Shavuot is fast approaching and will begin on the evening of Thursday, May 25.
Well, that depends on who even knows what this holiday is. My theory is that because this festival always occurs at the end of the school year kids don’t actually get to celebrate it in Hebrew school/Jewish learning programs to the full extent. AND, I think the anticipation of summer break makes everyone’s brains turn to mush and we (teachers) frankly can’t handle teaching even one more holiday so we sort of phone it in and just give out ice cream. However, Shavuot is great cause for celebration! So, let’s learn about it.
What Is This Holiday?
Biblically speaking, this late spring/early summer festival comes exactly seven weeks after Passover and marks the end of the grain harvest and beginning of a new agricultural season (which ends with Sukkot).However, Shavuot, which means “weeks,” is also the holiday that commemorates the receiving of Torah and revelation of The Divine at Mt Sinai (elsewhere in the Torah this same mountain is referred to as Mt. Horeb). As the story goes, Moses climbed Mt. Sinai/Horeb while the Israelites camped at the base of the mountain. While on top of the mountain for 40 days God gives the 10 commandments and the whole Torah to Moses to then give to the people. We honor our receiving of the Torah by studying all night and eating dairy meals and desserts. There are many reasons for this, but one is that Torah study is likened to “Honey and milk [are] under your tongue” and as such, we symbolically eat sweet dairy to celebrate the sustaining power of Torah.
There is so much more to learn about this holiday. For now, I hope you enjoyed that forspeis-sized explanation. Let’s dig into some reflection! Here are 7 questions to help you and your loved ones celebrate.
7 Questions For Shavuot
The Torah was given on a mountain! This is not a random thing. A lot of important things happen on mountains in Torah: Noah’s ark lands on a Mt. Ararat, Aaron dies on Mt. Hor, Moses dies on Mt. Nebo, etc.
Tell about a time you climbed a literal or metaphorical mountain. What could you see from the top?
As you just learned above, we eat dairy (especially sweet dairy) on Shavuot.
What is the most delicious sweet dairy thing you have ever eaten? Where and when did you eat it, and who were you with?
There is a Kabbalistically-originated tradition that on the evening of Shavuot, we are to stay up all night learning Torah. That’s a lot of learning.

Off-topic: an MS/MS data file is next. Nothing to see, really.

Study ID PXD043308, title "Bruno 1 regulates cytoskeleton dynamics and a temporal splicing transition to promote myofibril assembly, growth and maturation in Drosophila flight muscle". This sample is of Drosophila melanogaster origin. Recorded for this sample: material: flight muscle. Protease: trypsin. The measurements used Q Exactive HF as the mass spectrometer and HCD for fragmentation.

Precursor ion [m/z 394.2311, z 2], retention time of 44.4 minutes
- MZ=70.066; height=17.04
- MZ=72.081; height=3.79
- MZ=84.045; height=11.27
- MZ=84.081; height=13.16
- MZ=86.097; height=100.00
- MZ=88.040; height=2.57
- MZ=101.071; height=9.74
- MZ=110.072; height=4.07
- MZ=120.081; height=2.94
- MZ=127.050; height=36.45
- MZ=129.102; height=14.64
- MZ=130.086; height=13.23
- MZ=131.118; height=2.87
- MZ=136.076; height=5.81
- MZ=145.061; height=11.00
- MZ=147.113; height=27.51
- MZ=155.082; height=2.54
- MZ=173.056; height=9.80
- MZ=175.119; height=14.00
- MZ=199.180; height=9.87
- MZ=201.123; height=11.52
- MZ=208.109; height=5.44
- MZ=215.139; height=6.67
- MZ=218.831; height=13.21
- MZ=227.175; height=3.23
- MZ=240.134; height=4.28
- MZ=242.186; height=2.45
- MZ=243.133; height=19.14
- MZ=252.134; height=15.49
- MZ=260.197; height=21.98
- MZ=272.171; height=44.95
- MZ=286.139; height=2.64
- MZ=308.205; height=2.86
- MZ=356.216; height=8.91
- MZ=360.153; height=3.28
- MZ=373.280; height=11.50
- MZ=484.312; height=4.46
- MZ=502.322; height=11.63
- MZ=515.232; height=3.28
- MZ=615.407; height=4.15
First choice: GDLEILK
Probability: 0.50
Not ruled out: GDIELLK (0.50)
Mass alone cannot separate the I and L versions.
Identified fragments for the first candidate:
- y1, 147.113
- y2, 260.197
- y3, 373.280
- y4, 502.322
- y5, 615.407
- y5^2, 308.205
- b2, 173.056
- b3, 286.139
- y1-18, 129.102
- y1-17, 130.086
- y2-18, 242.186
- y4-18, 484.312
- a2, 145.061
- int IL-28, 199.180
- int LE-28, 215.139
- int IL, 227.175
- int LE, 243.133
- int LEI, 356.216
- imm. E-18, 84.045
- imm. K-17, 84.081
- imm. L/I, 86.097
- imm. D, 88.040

What is something you hope to learn before next Shavuot?
Shavuot commemorates not just the Torah but the receiving of the Torah. Torah is seen as a gift – one that is perpetually given each time we hear its words.
What is the most incredible gift you have ever received?
There is an old tradition that on Shavuot we “decorate the synagogue and home with green plants, branches, and even trees.”We do this for various reasons, one of which is that “the area around the mountain of Sinai was green, according to the implication of ‘neither let the flocks and herds graze’ (Exod. 34:3).” And, “on another level, trees evoke the image of the Torah as the etz haayim – the tree of life.”
What kind of tree has the most meaning in your life?
The Book Of Ruth and Action
On Shavuot we read the Book of Ruth. There are many, many reasons why we do this, two of which are as follows: “Shavuot is connected to the barley harvest (also called bikkurim in the Bible); so, too, is the story of Ruth, and reading Ruth teaches us that actions, not mere study, are the essence of “righteous living” or “goodness.”To learn more of the reasons, check out this piece.
When was a time you truly acted out “goodness?”
What does Torah mean to you today?
And if you love question conversation starters, here are other lists to jump into:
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Rabbi Michael Strassfeld, The Jewish Holidays: A Guide And Commentary (William Morrow: New York, NY: 1985), 70.
Shir HaShirim 4:11
Dr. Tamara Cohn Eskenazi and Dr. Tikva Frymer-Kensky, Z”L, Why Do We Read the Book of Ruth on Shavuot? ReformJudaism.org https://reformjudaism.org/why-do-we-read-book-ruth-shavuot
Lovely! Shabbat Shalom